Sure, it likely will be a big factor. But how can you tell how much that factored into voters’ choices? Congress has all 435 U.S. House seats and one-third of the U.S. Senate up for election every two years, but they aren’t all going to be decided by this dissatisfaction, and how much that dissatisfaction matters will differ by each congressional district and state. So to say that voters are just “rejecting” the power in party is, while true to a certain degree, also simplistic. Voters in some congressional districts are doing it, but not in other districts.

Also, are many of these voters voting against the party in power just because they think the party has performed poorly? Or is it solely or mostly driven by said voters’ partisan loyalties? The party affiliation of voters is still the most reliable predictor of who voters will pick in an election. The voters could just perceive the party in power as performing poorly because the voters belong to the party out of power. Some of the candidates of the party out of power may have just had better campaign strategies than the party in power.

It’s easy to ascribe broad characteristics to a large, collective group of people, but breaking that collective down into smaller groups might tell a different story.

The Full Picture

There are other pieces to the puzzle that couldn’t be fully covered in one post on this site, such as structural conditions like the voting history of a given voting district. How did previous elections for a seat get decided? What were previous candidates’ campaign strategies? How much money was spent in that district’s previous elections? How many Republicans, Democrats, and other voters lives in the district? And so on.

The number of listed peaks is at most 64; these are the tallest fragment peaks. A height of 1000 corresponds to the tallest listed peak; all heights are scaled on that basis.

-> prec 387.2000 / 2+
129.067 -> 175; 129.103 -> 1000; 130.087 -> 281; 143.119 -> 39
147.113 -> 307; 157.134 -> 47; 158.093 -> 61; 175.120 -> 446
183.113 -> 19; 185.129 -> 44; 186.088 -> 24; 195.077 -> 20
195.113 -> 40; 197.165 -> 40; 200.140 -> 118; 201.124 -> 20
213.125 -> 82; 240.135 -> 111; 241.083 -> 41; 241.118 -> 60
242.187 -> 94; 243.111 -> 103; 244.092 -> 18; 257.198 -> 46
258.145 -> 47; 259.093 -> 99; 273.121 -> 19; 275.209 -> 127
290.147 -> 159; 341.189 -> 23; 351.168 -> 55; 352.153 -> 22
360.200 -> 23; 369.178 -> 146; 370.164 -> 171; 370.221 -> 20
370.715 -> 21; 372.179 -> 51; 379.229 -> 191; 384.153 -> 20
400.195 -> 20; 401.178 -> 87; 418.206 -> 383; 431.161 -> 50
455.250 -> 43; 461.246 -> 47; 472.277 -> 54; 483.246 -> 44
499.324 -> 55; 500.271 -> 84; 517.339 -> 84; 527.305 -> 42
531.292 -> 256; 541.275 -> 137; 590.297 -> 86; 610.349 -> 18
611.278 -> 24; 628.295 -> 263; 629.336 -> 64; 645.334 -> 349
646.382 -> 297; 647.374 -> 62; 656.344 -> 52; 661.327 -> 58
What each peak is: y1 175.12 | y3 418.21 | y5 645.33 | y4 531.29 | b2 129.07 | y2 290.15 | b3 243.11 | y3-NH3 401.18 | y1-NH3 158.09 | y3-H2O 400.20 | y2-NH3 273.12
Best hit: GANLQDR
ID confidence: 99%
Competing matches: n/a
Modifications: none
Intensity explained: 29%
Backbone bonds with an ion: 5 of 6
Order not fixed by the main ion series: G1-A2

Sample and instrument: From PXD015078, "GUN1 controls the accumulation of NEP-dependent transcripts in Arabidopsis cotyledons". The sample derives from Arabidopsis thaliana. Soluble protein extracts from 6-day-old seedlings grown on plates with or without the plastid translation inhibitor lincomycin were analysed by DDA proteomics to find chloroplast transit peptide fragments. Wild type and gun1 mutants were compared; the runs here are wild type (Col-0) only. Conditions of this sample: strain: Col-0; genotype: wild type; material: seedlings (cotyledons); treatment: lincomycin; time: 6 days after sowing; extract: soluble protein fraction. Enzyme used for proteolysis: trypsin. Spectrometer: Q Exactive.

But all of this and more is why, if you really want to get the most accurate picture of why a competitive election happened the way it did, it requires delving more into the details than a lot of political analysis on TV, radio, etc. does already. Of course, that doesn’t mean simply rejecting any analysis in the media, or thinking that it is all terrible and tailored for ratings. What it does mean, however, is that you should be wary of oversimplification of why an election’s results occurred a certain way. If the political analysis sounds too straightforward, there is a good chance that it isn’t accurately covering the full story.



Self-Published Author; Sayfie Review & Ballotpedia (my views do not express those of my employers); M.A. in Political Science (UF Political Campaigning program)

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Paul Rader

Self-Published Author; Sayfie Review & Ballotpedia (my views do not express those of my employers); M.A. in Political Science (UF Political Campaigning program)